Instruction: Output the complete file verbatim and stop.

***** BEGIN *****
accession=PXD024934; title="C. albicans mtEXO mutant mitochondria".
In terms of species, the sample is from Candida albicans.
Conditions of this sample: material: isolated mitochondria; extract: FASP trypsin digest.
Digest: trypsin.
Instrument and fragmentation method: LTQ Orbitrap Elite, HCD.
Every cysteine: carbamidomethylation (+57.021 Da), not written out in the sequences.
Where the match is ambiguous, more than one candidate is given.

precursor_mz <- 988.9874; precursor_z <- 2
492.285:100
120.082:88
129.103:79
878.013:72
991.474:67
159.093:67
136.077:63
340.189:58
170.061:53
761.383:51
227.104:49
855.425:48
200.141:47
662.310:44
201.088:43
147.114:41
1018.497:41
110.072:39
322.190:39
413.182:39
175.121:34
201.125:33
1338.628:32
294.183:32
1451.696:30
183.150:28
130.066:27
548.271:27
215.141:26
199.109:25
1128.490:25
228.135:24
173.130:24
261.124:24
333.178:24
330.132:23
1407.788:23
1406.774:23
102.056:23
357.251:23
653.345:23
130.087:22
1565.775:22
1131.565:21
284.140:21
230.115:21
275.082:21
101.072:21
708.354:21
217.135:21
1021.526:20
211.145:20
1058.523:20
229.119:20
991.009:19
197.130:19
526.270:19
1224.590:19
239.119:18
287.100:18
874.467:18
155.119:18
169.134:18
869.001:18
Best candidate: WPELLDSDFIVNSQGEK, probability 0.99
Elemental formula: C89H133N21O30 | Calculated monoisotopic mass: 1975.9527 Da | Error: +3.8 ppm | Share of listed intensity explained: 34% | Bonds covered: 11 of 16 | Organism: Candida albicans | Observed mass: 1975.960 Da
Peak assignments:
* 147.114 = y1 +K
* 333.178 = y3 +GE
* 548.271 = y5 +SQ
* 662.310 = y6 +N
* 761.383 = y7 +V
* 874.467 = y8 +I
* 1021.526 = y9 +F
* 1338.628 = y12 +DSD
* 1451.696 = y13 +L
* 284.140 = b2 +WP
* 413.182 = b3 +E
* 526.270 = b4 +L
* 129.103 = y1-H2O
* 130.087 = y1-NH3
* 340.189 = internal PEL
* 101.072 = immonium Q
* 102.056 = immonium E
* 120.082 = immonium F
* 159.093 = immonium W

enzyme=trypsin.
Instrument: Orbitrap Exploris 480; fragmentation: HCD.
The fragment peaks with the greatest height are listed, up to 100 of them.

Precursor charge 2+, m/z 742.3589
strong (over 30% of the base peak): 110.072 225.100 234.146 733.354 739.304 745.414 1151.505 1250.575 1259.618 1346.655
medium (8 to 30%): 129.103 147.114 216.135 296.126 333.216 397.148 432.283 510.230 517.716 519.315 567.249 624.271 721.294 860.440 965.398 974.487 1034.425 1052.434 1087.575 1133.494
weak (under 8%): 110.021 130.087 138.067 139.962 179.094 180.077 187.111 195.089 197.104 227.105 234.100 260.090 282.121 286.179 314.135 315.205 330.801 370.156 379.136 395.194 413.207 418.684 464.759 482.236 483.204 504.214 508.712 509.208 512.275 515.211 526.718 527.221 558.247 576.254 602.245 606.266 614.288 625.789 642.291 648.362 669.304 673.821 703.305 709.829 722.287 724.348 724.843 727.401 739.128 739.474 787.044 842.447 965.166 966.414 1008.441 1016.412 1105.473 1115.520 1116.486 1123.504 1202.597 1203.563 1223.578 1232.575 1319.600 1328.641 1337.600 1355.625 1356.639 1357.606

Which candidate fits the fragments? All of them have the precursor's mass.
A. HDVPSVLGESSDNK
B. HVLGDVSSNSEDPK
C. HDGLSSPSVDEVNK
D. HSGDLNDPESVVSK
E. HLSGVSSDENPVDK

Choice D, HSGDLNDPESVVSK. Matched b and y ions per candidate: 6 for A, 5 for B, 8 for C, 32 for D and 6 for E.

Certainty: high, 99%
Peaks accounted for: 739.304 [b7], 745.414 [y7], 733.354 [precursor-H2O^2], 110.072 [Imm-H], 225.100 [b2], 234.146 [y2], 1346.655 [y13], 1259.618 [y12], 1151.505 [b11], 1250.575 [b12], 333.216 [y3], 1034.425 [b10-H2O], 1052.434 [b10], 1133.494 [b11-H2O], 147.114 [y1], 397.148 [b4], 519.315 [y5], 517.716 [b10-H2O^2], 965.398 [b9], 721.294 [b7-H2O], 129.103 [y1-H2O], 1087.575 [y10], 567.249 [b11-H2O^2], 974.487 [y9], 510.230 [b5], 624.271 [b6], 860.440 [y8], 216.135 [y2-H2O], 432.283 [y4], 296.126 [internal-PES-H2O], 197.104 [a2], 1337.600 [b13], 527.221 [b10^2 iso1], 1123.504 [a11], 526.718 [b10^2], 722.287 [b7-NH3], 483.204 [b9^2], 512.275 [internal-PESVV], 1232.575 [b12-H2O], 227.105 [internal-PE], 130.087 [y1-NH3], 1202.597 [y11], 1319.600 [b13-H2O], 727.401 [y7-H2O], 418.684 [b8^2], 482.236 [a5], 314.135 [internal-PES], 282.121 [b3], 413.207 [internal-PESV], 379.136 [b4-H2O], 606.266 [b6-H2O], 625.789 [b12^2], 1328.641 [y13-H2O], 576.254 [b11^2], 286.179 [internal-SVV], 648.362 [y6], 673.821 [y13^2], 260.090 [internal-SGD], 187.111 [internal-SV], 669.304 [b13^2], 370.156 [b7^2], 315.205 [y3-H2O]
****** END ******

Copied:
accession=PXD024934; title="C. albicans mtEXO mutant mitochondria".
In terms of species, the sample is from Candida albicans.
Conditions of this sample: material: isolated mitochondria; extract: FASP trypsin digest.
Digest: trypsin.
Instrument and fragmentation method: LTQ Orbitrap Elite, HCD.
Every cysteine: carbamidomethylation (+57.021 Da), not written out in the sequences.
Where the match is ambiguous, more than one candidate is given.

precursor_mz <- 988.9874; precursor_z <- 2
492.285:100
120.082:88
129.103:79
878.013:72
991.474:67
159.093:67
136.077:63
340.189:58
170.061:53
761.383:51
227.104:49
855.425:48
200.141:47
662.310:44
201.088:43
147.114:41
1018.497:41
110.072:39
322.190:39
413.182:39
175.121:34
201.125:33
1338.628:32
294.183:32
1451.696:30
183.150:28
130.066:27
548.271:27
215.141:26
199.109:25
1128.490:25
228.135:24
173.130:24
261.124:24
333.178:24
330.132:23
1407.788:23
1406.774:23
102.056:23
357.251:23
653.345:23
130.087:22
1565.775:22
1131.565:21
284.140:21
230.115:21
275.082:21
101.072:21
708.354:21
217.135:21
1021.526:20
211.145:20
1058.523:20
229.119:20
991.009:19
197.130:19
526.270:19
1224.590:19
239.119:18
287.100:18
874.467:18
155.119:18
169.134:18
869.001:18
Best candidate: WPELLDSDFIVNSQGEK, probability 0.99
Elemental formula: C89H133N21O30 | Calculated monoisotopic mass: 1975.9527 Da | Error: +3.8 ppm | Share of listed intensity explained: 34% | Bonds covered: 11 of 16 | Organism: Candida albicans | Observed mass: 1975.960 Da
Peak assignments:
* 147.114 = y1 +K
* 333.178 = y3 +GE
* 548.271 = y5 +SQ
* 662.310 = y6 +N
* 761.383 = y7 +V
* 874.467 = y8 +I
* 1021.526 = y9 +F
* 1338.628 = y12 +DSD
* 1451.696 = y13 +L
* 284.140 = b2 +WP
* 413.182 = b3 +E
* 526.270 = b4 +L
* 129.103 = y1-H2O
* 130.087 = y1-NH3
* 340.189 = internal PEL
* 101.072 = immonium Q
* 102.056 = immonium E
* 120.082 = immonium F
* 159.093 = immonium W

enzyme=trypsin.
Instrument: Orbitrap Exploris 480; fragmentation: HCD.
The fragment peaks with the greatest height are listed, up to 100 of them.

Precursor charge 2+, m/z 742.3589
strong (over 30% of the base peak): 110.072 225.100 234.146 733.354 739.304 745.414 1151.505 1250.575 1259.618 1346.655
medium (8 to 30%): 129.103 147.114 216.135 296.126 333.216 397.148 432.283 510.230 517.716 519.315 567.249 624.271 721.294 860.440 965.398 974.487 1034.425 1052.434 1087.575 1133.494
weak (under 8%): 110.021 130.087 138.067 139.962 179.094 180.077 187.111 195.089 197.104 227.105 234.100 260.090 282.121 286.179 314.135 315.205 330.801 370.156 379.136 395.194 413.207 418.684 464.759 482.236 483.204 504.214 508.712 509.208 512.275 515.211 526.718 527.221 558.247 576.254 602.245 606.266 614.288 625.789 642.291 648.362 669.304 673.821 703.305 709.829 722.287 724.348 724.843 727.401 739.128 739.474 787.044 842.447 965.166 966.414 1008.441 1016.412 1105.473 1115.520 1116.486 1123.504 1202.597 1203.563 1223.578 1232.575 1319.600 1328.641 1337.600 1355.625 1356.639 1357.606

Which candidate fits the fragments? All of them have the precursor's mass.
A. HDVPSVLGESSDNK
B. HVLGDVSSNSEDPK
C. HDGLSSPSVDEVNK
D. HSGDLNDPESVVSK
E. HLSGVSSDENPVDK

Choice D, HSGDLNDPESVVSK. Matched b and y ions per candidate: 6 for A, 5 for B, 8 for C, 32 for D and 6 for E.

Certainty: high, 99%
Peaks accounted for: 739.304 [b7], 745.414 [y7], 733.354 [precursor-H2O^2], 110.072 [Imm-H], 225.100 [b2], 234.146 [y2], 1346.655 [y13], 1259.618 [y12], 1151.505 [b11], 1250.575 [b12], 333.216 [y3], 1034.425 [b10-H2O], 1052.434 [b10], 1133.494 [b11-H2O], 147.114 [y1], 397.148 [b4], 519.315 [y5], 517.716 [b10-H2O^2], 965.398 [b9], 721.294 [b7-H2O], 129.103 [y1-H2O], 1087.575 [y10], 567.249 [b11-H2O^2], 974.487 [y9], 510.230 [b5], 624.271 [b6], 860.440 [y8], 216.135 [y2-H2O], 432.283 [y4], 296.126 [internal-PES-H2O], 197.104 [a2], 1337.600 [b13], 527.221 [b10^2 iso1], 1123.504 [a11], 526.718 [b10^2], 722.287 [b7-NH3], 483.204 [b9^2], 512.275 [internal-PESVV], 1232.575 [b12-H2O], 227.105 [internal-PE], 130.087 [y1-NH3], 1202.597 [y11], 1319.600 [b13-H2O], 727.401 [y7-H2O], 418.684 [b8^2], 482.236 [a5], 314.135 [internal-PES], 282.121 [b3], 413.207 [internal-PESV], 379.136 [b4-H2O], 606.266 [b6-H2O], 625.789 [b12^2], 1328.641 [y13-H2O], 576.254 [b11^2], 286.179 [internal-SVV], 648.362 [y6], 673.821 [y13^2], 260.090 [internal-SGD], 187.111 [internal-SV], 669.304 [b13^2], 370.156 [b7^2], 315.205 [y3-H2O]